It comes as no surprise that Frederick Kemp's son, Peter Kemp, would become a United Brethren minister, and several religious pilgrimages would be made to this vicinity into the future by church leaders and others.
As for Capt. Ezra Doub, he produced farm implements through his operation of the Vulcan Iron Works on East Patrick Street at the site of the later Union Knitting Mills. Doub also served as president of the Junior Fire Company, #2 from 1851-1856, and was also a Whig candidate for the Maryland General Assembly. The captain would relocate to Baltimore in the early, 1860's and just a few years later experienced a "shock of paralysis," which would debilitate him until his death in 1881.
Eventually religious services were held on Sundays in the Rocky Springs one-room schoolhouse located a half mile north on Rocky Springs Road. This structure was built in the late 1830's and still survives today. A formal chapel came to fruition in 1882, and both of these important buildings serve as priceless links to our area's rich German-Swiss settlement heritage. The above mentioned Rocky Springs Chapel non-profit organization focuses on this fact, and is under the leadership of a fine group of folks including Debby Moon and her mother JaNeen Smith. Many may recall that Mrs. Smith was the first director of our National Museum of Civil War History. To learn more about the Rocky Springs area, not to mention ongoing preservation projects and efforts, check out the Historic Rocky Springs Chapel Inc. website.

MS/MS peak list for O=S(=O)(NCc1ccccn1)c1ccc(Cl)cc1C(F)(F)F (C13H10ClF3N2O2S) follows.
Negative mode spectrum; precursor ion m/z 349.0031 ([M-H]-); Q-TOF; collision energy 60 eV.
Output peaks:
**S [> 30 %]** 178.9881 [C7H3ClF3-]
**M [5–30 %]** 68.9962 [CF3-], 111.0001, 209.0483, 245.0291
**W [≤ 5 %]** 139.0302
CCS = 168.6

The group has turned their attention of late to the Rocky Springs Cemetery, which has come under encroachment by new housing development activity. The cemetery began as the family burying plot for the Kemps dating to the 1700's, and still remains in use. This makes it the oldest cemetery in the City of Frederick. The Kemp family name yielded to the name of Rocky Springs Cemetery, however the family moniker lives on through another nearby thoroughfare—Kemp Lane. The Doub name has also been associated to this cemetery as well.
This old Kemp and Doub homestead would make its way into Dr. Waters' hands in 1857. A detailed description of the house and property is featured in the equity papers of Frederick County connected to Dr. Waters after his death.